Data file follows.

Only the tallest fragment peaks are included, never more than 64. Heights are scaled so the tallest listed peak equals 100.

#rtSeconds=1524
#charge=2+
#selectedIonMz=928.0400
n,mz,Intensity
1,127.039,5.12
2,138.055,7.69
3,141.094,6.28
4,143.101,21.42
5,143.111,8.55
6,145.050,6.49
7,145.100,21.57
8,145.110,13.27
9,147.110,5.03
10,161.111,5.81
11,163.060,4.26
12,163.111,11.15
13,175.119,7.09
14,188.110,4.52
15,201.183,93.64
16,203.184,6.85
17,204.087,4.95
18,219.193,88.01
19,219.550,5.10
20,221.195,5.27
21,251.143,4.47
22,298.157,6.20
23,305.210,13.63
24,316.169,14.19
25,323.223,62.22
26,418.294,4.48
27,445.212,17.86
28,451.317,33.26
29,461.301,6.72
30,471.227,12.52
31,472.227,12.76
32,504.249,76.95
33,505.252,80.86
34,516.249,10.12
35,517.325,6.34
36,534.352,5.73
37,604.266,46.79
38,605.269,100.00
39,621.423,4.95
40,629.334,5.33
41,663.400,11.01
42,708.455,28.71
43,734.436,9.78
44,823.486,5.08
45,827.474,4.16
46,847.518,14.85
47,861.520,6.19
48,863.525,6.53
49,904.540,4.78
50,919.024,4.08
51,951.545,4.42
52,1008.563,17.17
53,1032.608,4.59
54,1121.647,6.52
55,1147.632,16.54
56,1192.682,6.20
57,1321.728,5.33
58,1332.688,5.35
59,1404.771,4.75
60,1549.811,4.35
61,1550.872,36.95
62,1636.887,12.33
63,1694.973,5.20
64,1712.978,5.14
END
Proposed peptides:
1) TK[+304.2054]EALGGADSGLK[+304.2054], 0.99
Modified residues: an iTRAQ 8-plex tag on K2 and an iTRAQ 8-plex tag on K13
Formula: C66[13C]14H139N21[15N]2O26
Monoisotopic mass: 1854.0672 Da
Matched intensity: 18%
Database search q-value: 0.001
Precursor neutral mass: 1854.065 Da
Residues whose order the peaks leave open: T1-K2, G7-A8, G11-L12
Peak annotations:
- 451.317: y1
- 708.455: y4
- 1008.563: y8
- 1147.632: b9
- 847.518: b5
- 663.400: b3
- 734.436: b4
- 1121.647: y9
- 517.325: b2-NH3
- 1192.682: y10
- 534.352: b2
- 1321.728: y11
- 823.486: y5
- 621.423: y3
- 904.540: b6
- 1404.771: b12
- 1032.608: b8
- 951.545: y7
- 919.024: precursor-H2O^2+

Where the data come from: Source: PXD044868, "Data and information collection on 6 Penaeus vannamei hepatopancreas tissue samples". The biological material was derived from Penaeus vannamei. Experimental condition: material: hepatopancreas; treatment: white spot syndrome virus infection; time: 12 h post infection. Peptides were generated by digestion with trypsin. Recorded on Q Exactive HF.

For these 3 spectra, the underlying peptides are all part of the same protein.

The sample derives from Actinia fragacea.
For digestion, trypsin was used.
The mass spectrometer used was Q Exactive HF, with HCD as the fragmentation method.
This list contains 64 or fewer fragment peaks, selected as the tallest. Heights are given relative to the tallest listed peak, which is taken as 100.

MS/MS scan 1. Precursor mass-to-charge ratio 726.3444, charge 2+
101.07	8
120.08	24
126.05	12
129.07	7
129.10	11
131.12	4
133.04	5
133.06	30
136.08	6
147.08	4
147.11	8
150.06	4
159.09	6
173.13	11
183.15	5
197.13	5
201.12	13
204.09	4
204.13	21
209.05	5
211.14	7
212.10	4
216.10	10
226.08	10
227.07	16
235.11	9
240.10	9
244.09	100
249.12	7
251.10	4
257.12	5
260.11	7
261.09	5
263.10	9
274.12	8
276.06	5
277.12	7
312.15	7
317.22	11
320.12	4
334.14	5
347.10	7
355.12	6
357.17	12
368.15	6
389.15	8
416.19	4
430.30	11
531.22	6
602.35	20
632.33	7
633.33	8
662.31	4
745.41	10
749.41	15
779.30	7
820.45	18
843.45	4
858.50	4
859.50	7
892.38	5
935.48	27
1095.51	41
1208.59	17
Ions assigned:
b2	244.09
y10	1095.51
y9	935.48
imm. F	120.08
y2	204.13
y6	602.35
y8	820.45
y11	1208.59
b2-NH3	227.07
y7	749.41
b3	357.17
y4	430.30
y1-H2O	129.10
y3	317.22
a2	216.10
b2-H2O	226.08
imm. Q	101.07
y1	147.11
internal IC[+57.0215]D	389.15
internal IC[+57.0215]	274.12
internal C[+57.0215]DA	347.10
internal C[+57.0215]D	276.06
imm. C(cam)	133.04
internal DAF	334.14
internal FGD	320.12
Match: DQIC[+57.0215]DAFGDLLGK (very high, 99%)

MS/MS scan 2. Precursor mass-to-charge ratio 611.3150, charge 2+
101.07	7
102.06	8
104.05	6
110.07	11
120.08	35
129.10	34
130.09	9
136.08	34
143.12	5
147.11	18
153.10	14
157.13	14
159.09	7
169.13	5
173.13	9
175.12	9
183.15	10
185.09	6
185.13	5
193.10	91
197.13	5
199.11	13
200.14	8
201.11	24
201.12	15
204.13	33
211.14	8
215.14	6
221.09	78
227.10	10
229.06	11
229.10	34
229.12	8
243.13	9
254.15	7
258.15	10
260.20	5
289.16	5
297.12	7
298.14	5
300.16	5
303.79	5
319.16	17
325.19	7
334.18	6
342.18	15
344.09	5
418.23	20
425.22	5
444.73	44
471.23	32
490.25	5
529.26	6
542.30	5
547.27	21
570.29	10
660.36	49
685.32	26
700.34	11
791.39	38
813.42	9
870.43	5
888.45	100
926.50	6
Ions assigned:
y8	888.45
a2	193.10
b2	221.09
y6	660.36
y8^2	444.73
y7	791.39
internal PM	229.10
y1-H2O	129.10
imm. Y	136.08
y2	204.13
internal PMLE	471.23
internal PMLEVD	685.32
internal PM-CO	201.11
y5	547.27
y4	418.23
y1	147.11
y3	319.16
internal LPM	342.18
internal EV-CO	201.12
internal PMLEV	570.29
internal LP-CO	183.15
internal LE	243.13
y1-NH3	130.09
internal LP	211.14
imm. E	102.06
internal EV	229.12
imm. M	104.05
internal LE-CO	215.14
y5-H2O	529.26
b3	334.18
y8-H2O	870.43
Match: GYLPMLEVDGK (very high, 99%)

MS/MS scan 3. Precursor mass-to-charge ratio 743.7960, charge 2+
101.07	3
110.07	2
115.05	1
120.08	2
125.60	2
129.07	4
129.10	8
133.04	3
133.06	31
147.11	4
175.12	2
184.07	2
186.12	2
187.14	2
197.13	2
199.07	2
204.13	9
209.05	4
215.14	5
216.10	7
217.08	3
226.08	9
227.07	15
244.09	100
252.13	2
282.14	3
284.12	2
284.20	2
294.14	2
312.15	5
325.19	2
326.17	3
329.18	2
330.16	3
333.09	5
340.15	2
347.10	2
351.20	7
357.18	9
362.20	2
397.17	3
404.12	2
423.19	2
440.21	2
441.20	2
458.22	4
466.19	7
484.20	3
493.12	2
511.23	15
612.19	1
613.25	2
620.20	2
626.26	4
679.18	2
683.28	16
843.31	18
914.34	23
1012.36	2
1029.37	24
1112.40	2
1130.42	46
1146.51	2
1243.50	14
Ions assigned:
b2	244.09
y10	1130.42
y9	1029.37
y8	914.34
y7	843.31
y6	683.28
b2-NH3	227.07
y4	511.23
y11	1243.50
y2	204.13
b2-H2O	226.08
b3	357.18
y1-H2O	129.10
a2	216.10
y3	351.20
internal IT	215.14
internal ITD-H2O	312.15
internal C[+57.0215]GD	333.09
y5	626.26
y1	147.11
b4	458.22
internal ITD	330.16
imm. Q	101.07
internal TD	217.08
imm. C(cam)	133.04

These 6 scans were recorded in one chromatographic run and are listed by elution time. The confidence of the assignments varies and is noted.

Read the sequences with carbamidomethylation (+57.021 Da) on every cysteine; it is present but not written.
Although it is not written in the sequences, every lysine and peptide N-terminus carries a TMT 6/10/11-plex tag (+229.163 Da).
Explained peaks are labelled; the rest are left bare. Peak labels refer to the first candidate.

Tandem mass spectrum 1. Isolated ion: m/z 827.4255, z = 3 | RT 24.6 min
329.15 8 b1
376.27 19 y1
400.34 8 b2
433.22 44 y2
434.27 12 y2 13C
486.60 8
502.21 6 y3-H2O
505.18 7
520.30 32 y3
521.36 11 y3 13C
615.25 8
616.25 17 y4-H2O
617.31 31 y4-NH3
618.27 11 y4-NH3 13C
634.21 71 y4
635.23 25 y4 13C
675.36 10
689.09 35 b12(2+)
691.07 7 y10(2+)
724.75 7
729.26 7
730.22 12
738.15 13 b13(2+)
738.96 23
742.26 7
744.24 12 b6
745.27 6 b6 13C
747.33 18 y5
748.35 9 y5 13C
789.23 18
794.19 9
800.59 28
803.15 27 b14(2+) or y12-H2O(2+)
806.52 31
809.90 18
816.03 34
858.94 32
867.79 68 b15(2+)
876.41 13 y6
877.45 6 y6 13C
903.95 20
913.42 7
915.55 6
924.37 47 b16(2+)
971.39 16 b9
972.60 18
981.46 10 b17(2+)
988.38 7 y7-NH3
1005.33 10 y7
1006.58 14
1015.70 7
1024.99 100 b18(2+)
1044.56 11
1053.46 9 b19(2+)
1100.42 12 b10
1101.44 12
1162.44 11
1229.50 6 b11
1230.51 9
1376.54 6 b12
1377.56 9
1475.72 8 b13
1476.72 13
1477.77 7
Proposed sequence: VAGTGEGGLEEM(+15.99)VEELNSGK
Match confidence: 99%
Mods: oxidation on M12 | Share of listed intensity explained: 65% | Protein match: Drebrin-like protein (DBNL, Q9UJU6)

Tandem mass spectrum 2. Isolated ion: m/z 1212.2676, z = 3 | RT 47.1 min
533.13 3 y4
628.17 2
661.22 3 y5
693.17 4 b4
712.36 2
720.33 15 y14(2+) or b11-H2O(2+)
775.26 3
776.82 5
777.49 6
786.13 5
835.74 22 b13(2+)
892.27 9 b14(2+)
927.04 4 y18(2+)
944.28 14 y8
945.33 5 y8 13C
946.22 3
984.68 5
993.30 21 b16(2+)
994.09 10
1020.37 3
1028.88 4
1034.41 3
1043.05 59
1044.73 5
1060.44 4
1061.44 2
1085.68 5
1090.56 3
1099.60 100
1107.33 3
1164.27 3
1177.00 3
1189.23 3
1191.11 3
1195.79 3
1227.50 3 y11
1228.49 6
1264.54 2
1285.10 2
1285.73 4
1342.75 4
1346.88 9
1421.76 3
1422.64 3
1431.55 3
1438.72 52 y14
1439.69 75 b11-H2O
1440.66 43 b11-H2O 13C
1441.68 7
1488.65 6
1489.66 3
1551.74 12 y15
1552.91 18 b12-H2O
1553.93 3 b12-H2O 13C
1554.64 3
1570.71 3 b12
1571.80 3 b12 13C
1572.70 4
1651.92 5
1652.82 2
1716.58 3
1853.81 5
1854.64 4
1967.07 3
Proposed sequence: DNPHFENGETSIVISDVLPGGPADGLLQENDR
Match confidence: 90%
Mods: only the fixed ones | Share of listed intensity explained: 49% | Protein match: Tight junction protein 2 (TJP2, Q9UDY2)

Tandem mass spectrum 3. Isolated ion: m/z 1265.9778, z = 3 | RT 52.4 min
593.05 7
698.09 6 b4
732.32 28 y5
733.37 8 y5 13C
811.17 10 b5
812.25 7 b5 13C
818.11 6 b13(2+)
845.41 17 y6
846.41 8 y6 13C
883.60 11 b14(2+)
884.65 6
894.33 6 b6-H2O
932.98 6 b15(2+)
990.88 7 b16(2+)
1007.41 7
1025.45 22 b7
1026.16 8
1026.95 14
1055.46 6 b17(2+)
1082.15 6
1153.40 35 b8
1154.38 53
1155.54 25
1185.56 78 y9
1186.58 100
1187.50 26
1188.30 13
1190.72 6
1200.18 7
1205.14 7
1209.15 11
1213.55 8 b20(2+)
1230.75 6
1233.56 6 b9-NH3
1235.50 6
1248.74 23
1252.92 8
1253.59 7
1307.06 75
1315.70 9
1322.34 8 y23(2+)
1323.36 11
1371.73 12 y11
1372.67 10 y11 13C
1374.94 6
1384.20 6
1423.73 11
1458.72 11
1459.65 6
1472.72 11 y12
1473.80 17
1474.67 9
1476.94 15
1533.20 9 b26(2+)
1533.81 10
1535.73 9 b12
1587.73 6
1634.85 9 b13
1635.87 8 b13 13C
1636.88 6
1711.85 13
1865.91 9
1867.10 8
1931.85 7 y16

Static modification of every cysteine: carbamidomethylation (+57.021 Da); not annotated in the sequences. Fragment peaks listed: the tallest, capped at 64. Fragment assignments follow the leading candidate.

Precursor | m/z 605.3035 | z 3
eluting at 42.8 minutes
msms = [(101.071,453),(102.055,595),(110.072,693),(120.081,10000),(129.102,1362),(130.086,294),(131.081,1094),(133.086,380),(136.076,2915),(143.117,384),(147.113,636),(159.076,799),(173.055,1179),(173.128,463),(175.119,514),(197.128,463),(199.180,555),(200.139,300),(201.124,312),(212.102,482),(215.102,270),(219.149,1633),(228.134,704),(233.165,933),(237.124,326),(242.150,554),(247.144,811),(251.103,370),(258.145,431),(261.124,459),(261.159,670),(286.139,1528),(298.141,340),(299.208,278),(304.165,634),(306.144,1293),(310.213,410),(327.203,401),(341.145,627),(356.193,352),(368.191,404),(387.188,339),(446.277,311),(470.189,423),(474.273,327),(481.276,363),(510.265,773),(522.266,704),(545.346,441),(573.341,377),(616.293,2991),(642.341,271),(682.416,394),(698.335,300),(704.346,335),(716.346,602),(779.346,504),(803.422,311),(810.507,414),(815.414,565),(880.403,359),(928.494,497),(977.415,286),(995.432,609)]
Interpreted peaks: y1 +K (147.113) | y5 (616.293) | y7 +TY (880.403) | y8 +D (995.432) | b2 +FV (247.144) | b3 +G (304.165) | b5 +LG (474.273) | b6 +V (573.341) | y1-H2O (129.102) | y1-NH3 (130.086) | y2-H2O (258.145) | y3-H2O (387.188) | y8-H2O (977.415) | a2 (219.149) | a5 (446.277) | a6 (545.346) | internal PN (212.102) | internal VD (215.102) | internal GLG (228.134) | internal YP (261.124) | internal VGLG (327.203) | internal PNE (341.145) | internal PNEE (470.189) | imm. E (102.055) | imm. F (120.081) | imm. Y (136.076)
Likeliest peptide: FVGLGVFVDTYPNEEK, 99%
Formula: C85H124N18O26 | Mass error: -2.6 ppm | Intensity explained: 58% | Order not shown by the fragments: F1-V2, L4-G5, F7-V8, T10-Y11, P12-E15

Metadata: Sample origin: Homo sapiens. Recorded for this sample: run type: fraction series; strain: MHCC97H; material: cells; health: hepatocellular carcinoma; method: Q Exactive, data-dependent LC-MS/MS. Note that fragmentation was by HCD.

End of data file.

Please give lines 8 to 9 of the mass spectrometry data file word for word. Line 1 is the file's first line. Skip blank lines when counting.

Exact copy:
3,141.094,6.28
4,143.101,21.42